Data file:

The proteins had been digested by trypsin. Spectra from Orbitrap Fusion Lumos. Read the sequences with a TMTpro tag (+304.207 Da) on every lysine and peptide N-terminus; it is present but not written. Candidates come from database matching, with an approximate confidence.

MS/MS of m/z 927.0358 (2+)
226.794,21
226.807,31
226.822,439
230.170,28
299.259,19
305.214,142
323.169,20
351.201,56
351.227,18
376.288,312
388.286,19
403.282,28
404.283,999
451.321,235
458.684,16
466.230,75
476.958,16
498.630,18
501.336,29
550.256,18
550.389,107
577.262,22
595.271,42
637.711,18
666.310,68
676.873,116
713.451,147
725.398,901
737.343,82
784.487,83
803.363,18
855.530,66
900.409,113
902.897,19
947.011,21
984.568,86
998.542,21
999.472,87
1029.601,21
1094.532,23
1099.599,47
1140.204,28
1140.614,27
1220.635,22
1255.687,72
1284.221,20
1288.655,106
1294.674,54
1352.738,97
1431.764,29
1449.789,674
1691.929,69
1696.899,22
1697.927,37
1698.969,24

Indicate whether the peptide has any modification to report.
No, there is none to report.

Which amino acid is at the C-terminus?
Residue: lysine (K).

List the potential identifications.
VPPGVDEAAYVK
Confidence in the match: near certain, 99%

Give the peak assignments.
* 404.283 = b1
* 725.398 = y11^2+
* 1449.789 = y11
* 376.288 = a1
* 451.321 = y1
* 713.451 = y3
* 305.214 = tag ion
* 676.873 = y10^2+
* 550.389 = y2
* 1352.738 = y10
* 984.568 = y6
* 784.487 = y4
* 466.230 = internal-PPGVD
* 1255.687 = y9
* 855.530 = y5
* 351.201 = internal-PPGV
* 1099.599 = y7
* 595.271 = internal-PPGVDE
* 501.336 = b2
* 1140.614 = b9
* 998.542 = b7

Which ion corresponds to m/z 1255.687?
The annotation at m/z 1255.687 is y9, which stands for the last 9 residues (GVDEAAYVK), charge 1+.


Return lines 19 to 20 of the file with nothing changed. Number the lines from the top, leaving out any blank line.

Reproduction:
476.958,16
498.630,18